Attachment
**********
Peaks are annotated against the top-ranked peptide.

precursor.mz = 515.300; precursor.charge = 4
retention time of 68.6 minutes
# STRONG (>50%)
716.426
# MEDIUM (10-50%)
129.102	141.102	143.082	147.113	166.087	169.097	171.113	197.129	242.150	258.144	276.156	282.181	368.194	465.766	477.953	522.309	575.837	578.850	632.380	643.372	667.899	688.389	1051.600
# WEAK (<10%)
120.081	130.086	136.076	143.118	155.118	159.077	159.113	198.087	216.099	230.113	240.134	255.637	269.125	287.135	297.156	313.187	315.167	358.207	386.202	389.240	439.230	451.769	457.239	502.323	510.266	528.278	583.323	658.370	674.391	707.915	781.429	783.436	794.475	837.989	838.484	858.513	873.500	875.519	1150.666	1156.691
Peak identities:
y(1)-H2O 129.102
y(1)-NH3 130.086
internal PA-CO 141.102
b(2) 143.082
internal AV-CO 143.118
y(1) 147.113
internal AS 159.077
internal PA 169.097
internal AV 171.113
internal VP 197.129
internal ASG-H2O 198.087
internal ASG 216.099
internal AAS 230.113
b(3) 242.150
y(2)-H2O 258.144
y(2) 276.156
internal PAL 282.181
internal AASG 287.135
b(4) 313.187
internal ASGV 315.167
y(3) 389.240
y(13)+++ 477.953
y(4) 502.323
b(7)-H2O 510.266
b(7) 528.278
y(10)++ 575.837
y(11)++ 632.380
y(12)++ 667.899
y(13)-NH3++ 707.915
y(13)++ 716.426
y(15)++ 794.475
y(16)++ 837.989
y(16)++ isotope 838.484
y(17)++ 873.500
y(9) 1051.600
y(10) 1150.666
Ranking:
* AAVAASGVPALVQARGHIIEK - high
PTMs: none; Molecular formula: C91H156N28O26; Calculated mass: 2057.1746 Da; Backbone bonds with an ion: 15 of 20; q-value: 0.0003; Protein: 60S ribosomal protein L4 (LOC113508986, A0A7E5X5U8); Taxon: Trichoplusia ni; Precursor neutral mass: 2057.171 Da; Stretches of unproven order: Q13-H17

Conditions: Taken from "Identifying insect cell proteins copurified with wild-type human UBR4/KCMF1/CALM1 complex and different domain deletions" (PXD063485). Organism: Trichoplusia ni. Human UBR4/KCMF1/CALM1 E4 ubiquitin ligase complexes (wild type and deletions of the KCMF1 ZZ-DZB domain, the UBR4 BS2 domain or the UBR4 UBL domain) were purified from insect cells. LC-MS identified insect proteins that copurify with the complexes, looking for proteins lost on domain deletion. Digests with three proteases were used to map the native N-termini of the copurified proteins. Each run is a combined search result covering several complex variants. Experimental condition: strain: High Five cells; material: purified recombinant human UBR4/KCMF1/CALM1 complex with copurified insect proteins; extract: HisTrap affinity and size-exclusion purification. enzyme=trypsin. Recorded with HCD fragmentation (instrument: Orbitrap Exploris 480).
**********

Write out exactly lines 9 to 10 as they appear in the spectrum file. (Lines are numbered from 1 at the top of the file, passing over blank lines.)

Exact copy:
120.081	130.086	136.076	143.118	155.118	159.077	159.113	198.087	216.099	230.113	240.134	255.637	269.125	287.135	297.156	313.187	315.167	358.207	386.202	389.240	439.230	451.769	457.239	502.323	510.266	528.278	583.323	658.370	674.391	707.915	781.429	783.436	794.475	837.989	838.484	858.513	873.500	875.519	1150.666	1156.691
Peak identities: